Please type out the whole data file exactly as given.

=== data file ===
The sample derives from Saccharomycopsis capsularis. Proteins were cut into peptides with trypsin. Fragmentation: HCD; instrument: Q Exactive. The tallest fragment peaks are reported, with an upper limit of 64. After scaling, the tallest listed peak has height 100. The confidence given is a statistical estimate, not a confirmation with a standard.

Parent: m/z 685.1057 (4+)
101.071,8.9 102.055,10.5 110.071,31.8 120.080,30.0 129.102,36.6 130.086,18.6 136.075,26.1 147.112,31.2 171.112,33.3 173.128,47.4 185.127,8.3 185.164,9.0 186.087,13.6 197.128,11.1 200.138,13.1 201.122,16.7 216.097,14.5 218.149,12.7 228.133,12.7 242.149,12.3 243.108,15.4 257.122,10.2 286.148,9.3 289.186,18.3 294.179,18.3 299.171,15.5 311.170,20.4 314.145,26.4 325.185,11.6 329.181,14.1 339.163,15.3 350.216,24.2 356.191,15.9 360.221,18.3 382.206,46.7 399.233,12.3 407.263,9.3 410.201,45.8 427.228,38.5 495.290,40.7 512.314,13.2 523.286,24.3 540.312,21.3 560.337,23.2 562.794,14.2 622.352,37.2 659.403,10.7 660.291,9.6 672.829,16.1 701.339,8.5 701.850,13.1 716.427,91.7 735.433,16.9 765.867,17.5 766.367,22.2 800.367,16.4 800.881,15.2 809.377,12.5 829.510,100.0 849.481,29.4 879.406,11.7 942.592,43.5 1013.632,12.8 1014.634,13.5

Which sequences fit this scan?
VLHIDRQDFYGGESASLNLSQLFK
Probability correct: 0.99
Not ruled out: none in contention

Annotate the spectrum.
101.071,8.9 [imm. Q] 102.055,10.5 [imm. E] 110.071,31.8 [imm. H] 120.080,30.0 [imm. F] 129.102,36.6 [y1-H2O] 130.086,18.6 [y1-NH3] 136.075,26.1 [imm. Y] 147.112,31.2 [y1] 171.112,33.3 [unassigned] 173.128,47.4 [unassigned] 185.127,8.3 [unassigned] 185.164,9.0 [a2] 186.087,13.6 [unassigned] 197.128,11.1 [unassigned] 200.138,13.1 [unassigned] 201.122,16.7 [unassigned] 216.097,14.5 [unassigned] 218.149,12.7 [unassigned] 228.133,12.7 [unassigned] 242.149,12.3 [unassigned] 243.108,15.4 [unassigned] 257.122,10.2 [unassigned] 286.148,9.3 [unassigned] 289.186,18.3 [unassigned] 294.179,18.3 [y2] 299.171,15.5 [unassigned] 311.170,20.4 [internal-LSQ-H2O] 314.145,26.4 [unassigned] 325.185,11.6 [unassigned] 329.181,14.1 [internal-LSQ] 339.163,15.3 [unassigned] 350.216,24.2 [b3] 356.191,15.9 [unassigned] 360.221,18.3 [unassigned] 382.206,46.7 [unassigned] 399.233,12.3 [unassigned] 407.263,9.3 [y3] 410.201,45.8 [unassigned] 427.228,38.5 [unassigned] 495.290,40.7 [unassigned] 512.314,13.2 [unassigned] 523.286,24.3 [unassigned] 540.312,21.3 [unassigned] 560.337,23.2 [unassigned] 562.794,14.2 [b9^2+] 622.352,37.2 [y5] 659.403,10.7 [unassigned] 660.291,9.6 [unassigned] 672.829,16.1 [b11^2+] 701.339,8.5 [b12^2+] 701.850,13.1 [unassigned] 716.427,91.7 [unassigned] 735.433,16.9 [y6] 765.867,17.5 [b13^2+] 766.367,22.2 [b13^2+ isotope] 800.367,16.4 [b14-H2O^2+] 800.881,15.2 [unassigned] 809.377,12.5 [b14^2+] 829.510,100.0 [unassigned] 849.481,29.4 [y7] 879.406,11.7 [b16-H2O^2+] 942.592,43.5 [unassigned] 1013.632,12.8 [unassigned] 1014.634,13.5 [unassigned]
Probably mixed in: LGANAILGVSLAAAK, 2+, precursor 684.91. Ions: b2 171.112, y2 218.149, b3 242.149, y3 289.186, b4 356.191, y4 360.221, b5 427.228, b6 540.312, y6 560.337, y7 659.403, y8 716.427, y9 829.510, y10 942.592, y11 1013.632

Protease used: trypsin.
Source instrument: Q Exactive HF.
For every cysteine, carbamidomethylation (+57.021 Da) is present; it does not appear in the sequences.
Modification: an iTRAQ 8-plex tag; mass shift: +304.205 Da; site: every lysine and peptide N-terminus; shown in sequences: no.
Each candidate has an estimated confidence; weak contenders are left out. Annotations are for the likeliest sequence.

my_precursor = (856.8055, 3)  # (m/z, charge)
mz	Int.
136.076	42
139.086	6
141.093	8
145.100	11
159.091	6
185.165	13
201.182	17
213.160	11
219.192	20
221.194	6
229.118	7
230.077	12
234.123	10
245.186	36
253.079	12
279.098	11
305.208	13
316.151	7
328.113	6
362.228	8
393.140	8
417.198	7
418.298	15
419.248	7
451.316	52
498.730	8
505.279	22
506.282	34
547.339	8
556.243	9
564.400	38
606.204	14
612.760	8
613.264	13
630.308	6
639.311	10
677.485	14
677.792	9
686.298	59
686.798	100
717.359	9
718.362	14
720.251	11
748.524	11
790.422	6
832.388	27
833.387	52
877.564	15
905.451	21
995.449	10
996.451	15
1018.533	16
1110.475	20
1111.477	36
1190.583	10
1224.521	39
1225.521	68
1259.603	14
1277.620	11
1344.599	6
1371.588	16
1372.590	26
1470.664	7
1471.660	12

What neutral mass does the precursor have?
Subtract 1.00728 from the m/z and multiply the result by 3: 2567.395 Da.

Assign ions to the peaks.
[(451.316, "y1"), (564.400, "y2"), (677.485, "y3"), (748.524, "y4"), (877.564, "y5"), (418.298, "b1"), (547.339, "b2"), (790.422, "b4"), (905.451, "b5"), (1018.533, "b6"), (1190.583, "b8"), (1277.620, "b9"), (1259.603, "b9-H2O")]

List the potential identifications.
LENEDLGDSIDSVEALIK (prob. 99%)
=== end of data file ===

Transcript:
The sample derives from Saccharomycopsis capsularis. Proteins were cut into peptides with trypsin. Fragmentation: HCD; instrument: Q Exactive. The tallest fragment peaks are reported, with an upper limit of 64. After scaling, the tallest listed peak has height 100. The confidence given is a statistical estimate, not a confirmation with a standard.

Parent: m/z 685.1057 (4+)
101.071,8.9 102.055,10.5 110.071,31.8 120.080,30.0 129.102,36.6 130.086,18.6 136.075,26.1 147.112,31.2 171.112,33.3 173.128,47.4 185.127,8.3 185.164,9.0 186.087,13.6 197.128,11.1 200.138,13.1 201.122,16.7 216.097,14.5 218.149,12.7 228.133,12.7 242.149,12.3 243.108,15.4 257.122,10.2 286.148,9.3 289.186,18.3 294.179,18.3 299.171,15.5 311.170,20.4 314.145,26.4 325.185,11.6 329.181,14.1 339.163,15.3 350.216,24.2 356.191,15.9 360.221,18.3 382.206,46.7 399.233,12.3 407.263,9.3 410.201,45.8 427.228,38.5 495.290,40.7 512.314,13.2 523.286,24.3 540.312,21.3 560.337,23.2 562.794,14.2 622.352,37.2 659.403,10.7 660.291,9.6 672.829,16.1 701.339,8.5 701.850,13.1 716.427,91.7 735.433,16.9 765.867,17.5 766.367,22.2 800.367,16.4 800.881,15.2 809.377,12.5 829.510,100.0 849.481,29.4 879.406,11.7 942.592,43.5 1013.632,12.8 1014.634,13.5

Which sequences fit this scan?
VLHIDRQDFYGGESASLNLSQLFK
Probability correct: 0.99
Not ruled out: none in contention

Annotate the spectrum.
101.071,8.9 [imm. Q] 102.055,10.5 [imm. E] 110.071,31.8 [imm. H] 120.080,30.0 [imm. F] 129.102,36.6 [y1-H2O] 130.086,18.6 [y1-NH3] 136.075,26.1 [imm. Y] 147.112,31.2 [y1] 171.112,33.3 [unassigned] 173.128,47.4 [unassigned] 185.127,8.3 [unassigned] 185.164,9.0 [a2] 186.087,13.6 [unassigned] 197.128,11.1 [unassigned] 200.138,13.1 [unassigned] 201.122,16.7 [unassigned] 216.097,14.5 [unassigned] 218.149,12.7 [unassigned] 228.133,12.7 [unassigned] 242.149,12.3 [unassigned] 243.108,15.4 [unassigned] 257.122,10.2 [unassigned] 286.148,9.3 [unassigned] 289.186,18.3 [unassigned] 294.179,18.3 [y2] 299.171,15.5 [unassigned] 311.170,20.4 [internal-LSQ-H2O] 314.145,26.4 [unassigned] 325.185,11.6 [unassigned] 329.181,14.1 [internal-LSQ] 339.163,15.3 [unassigned] 350.216,24.2 [b3] 356.191,15.9 [unassigned] 360.221,18.3 [unassigned] 382.206,46.7 [unassigned] 399.233,12.3 [unassigned] 407.263,9.3 [y3] 410.201,45.8 [unassigned] 427.228,38.5 [unassigned] 495.290,40.7 [unassigned] 512.314,13.2 [unassigned] 523.286,24.3 [unassigned] 540.312,21.3 [unassigned] 560.337,23.2 [unassigned] 562.794,14.2 [b9^2+] 622.352,37.2 [y5] 659.403,10.7 [unassigned] 660.291,9.6 [unassigned] 672.829,16.1 [b11^2+] 701.339,8.5 [b12^2+] 701.850,13.1 [unassigned] 716.427,91.7 [unassigned] 735.433,16.9 [y6] 765.867,17.5 [b13^2+] 766.367,22.2 [b13^2+ isotope] 800.367,16.4 [b14-H2O^2+] 800.881,15.2 [unassigned] 809.377,12.5 [b14^2+] 829.510,100.0 [unassigned] 849.481,29.4 [y7] 879.406,11.7 [b16-H2O^2+] 942.592,43.5 [unassigned] 1013.632,12.8 [unassigned] 1014.634,13.5 [unassigned]
Probably mixed in: LGANAILGVSLAAAK, 2+, precursor 684.91. Ions: b2 171.112, y2 218.149, b3 242.149, y3 289.186, b4 356.191, y4 360.221, b5 427.228, b6 540.312, y6 560.337, y7 659.403, y8 716.427, y9 829.510, y10 942.592, y11 1013.632

Protease used: trypsin.
Source instrument: Q Exactive HF.
For every cysteine, carbamidomethylation (+57.021 Da) is present; it does not appear in the sequences.
Modification: an iTRAQ 8-plex tag; mass shift: +304.205 Da; site: every lysine and peptide N-terminus; shown in sequences: no.
Each candidate has an estimated confidence; weak contenders are left out. Annotations are for the likeliest sequence.

my_precursor = (856.8055, 3)  # (m/z, charge)
mz	Int.
136.076	42
139.086	6
141.093	8
145.100	11
159.091	6
185.165	13
201.182	17
213.160	11
219.192	20
221.194	6
229.118	7
230.077	12
234.123	10
245.186	36
253.079	12
279.098	11
305.208	13
316.151	7
328.113	6
362.228	8
393.140	8
417.198	7
418.298	15
419.248	7
451.316	52
498.730	8
505.279	22
506.282	34
547.339	8
556.243	9
564.400	38
606.204	14
612.760	8
613.264	13
630.308	6
639.311	10
677.485	14
677.792	9
686.298	59
686.798	100
717.359	9
718.362	14
720.251	11
748.524	11
790.422	6
832.388	27
833.387	52
877.564	15
905.451	21
995.449	10
996.451	15
1018.533	16
1110.475	20
1111.477	36
1190.583	10
1224.521	39
1225.521	68
1259.603	14
1277.620	11
1344.599	6
1371.588	16
1372.590	26
1470.664	7
1471.660	12

What neutral mass does the precursor have?
Subtract 1.00728 from the m/z and multiply the result by 3: 2567.395 Da.

Assign ions to the peaks.
[(451.316, "y1"), (564.400, "y2"), (677.485, "y3"), (748.524, "y4"), (877.564, "y5"), (418.298, "b1"), (547.339, "b2"), (790.422, "b4"), (905.451, "b5"), (1018.533, "b6"), (1190.583, "b8"), (1277.620, "b9"), (1259.603, "b9-H2O")]

List the potential identifications.
LENEDLGDSIDSVEALIK (prob. 99%)